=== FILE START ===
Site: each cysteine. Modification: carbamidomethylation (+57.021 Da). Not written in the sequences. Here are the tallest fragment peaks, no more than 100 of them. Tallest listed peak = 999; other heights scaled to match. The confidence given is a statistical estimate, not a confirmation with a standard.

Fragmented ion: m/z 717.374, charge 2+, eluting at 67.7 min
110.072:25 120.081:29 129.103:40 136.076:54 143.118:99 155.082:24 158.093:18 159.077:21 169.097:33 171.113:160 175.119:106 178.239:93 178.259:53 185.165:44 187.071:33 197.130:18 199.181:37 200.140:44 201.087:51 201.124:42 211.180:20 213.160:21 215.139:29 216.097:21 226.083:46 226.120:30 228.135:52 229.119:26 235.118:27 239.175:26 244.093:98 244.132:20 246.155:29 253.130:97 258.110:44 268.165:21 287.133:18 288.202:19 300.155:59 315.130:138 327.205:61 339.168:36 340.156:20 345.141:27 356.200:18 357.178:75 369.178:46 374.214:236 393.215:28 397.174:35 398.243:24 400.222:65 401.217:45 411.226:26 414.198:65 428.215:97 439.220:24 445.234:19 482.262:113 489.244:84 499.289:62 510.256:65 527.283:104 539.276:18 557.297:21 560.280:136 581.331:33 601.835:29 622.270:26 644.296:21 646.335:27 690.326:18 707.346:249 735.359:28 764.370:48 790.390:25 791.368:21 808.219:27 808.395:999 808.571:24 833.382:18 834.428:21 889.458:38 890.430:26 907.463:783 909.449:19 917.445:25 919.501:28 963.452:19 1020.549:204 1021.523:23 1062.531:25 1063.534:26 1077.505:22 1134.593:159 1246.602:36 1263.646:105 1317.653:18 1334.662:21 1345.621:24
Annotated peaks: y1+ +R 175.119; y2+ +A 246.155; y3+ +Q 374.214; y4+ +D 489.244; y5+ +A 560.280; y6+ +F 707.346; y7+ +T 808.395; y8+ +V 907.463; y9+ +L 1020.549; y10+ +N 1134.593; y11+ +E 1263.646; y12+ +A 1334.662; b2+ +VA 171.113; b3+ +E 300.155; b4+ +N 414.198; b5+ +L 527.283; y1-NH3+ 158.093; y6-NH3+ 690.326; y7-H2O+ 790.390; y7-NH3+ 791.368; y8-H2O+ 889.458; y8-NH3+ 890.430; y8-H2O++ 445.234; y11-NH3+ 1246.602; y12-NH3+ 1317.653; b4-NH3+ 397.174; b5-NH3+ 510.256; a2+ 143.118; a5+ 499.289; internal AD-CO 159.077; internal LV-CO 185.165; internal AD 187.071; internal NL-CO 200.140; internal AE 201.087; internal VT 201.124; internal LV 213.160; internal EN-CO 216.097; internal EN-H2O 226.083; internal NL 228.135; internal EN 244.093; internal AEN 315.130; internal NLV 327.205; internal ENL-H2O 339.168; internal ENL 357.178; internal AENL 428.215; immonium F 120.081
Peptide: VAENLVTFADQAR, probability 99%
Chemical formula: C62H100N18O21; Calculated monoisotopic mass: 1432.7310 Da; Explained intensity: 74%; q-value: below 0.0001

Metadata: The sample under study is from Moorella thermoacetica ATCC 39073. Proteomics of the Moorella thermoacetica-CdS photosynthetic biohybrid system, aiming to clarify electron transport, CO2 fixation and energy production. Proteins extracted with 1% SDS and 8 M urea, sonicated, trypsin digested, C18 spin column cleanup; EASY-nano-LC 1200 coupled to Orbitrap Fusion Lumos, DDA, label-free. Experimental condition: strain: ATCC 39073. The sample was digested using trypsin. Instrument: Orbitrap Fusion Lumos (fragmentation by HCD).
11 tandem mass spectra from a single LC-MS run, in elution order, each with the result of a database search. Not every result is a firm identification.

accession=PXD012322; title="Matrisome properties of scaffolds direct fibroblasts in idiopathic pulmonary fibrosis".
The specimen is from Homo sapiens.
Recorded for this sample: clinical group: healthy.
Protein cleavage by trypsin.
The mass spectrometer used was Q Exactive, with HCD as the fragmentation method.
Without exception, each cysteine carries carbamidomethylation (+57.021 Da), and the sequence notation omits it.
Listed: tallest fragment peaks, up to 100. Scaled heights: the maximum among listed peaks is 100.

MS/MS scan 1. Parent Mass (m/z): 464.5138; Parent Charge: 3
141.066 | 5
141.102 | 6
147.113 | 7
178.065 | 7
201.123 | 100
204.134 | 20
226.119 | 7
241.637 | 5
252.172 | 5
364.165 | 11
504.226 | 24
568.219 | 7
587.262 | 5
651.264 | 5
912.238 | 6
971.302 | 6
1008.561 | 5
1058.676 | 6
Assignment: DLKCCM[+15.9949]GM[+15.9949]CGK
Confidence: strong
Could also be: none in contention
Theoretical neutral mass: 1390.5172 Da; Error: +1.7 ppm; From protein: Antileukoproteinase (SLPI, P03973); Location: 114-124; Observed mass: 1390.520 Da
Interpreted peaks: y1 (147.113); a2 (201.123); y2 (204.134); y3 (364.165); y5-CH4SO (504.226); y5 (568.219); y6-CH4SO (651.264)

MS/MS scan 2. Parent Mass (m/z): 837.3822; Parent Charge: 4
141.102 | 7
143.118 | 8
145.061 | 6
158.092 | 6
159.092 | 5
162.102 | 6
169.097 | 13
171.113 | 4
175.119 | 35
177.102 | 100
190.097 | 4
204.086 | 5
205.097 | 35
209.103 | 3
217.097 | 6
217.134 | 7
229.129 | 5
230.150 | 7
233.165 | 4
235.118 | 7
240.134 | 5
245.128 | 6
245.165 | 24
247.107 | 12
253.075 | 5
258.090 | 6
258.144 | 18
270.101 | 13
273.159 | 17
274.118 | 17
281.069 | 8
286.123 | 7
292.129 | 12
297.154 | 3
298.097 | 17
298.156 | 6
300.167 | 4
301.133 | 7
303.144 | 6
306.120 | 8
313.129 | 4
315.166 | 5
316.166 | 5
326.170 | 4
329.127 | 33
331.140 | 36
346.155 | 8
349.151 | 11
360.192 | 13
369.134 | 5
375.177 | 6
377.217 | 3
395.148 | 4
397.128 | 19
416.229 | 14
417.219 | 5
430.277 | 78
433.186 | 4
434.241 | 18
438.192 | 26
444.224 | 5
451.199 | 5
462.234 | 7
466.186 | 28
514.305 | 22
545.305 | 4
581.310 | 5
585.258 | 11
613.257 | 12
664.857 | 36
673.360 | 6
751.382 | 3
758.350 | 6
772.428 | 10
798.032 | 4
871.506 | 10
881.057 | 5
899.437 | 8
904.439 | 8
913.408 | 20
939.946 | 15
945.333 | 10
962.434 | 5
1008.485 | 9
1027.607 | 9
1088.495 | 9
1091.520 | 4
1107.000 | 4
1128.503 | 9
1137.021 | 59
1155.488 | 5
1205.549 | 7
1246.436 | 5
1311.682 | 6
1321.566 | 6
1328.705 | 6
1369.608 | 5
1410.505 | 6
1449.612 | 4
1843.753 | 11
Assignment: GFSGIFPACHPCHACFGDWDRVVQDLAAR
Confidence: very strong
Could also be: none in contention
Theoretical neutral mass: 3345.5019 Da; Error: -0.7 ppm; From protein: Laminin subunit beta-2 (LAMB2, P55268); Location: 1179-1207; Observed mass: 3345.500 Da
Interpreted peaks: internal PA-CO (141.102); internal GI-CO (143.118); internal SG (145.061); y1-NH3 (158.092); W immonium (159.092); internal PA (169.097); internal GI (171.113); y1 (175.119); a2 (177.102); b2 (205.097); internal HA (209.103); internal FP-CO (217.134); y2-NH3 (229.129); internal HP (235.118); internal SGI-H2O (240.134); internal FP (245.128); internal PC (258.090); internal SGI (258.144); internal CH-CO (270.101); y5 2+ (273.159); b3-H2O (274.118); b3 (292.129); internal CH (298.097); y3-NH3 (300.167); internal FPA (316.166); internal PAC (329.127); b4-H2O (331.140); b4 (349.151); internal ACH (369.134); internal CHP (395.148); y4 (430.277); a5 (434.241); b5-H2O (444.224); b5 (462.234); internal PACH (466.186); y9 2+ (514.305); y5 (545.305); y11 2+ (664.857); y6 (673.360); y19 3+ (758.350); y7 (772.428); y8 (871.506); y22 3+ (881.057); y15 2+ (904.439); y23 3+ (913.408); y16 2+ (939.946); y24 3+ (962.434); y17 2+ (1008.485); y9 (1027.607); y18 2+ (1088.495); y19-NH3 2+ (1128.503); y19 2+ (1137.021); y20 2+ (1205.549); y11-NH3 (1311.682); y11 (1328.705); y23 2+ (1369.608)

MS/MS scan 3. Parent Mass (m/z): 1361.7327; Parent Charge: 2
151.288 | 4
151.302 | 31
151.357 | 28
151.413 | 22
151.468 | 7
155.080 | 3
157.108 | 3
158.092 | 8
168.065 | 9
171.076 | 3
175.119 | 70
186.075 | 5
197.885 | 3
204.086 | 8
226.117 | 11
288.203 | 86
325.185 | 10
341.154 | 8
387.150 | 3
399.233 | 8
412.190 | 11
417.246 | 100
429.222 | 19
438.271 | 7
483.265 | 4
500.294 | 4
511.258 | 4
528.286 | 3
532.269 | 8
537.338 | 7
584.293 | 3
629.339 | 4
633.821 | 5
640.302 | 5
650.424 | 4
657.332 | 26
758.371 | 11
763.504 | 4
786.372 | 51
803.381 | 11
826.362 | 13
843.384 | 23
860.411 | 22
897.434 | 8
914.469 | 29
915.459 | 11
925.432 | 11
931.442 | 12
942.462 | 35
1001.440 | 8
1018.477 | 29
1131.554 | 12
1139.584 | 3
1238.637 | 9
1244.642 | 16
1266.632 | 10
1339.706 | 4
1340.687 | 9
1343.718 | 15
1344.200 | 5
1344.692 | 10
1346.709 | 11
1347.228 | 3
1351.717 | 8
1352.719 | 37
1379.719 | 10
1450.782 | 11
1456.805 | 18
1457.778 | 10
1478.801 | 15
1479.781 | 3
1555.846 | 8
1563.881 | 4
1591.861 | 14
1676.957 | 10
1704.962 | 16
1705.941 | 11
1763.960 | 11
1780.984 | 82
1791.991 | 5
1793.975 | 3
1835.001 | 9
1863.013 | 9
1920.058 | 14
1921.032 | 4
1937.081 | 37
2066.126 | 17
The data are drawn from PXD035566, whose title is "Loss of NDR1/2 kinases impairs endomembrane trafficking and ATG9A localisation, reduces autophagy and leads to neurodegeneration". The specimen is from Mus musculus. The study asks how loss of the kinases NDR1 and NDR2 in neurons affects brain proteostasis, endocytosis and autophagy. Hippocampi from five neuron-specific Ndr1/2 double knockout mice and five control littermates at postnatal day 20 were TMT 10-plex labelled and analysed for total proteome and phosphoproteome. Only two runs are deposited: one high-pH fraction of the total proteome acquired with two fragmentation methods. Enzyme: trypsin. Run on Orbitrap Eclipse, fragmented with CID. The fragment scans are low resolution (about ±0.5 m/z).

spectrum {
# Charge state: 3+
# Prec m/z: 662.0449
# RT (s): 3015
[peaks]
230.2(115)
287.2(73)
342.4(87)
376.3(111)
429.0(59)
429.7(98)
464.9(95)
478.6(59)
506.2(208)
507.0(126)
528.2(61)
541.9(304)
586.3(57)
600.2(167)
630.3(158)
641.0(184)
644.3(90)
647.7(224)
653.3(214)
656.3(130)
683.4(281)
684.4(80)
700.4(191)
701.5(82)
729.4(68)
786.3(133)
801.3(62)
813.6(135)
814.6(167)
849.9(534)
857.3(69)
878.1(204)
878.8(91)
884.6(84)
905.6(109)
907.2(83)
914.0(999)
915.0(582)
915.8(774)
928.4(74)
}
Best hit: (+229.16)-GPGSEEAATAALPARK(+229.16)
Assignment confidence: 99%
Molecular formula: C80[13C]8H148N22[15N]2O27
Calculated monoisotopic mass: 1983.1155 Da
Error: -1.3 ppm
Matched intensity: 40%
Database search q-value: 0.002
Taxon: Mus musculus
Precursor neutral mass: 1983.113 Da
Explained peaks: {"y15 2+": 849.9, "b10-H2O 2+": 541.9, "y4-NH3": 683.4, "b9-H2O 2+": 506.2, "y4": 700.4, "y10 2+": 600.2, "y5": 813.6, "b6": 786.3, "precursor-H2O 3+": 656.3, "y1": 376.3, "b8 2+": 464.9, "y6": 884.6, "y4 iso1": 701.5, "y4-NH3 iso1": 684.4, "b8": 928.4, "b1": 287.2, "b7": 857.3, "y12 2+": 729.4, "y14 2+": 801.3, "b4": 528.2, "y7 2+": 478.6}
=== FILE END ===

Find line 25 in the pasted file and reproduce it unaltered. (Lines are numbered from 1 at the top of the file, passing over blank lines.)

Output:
252.172 | 5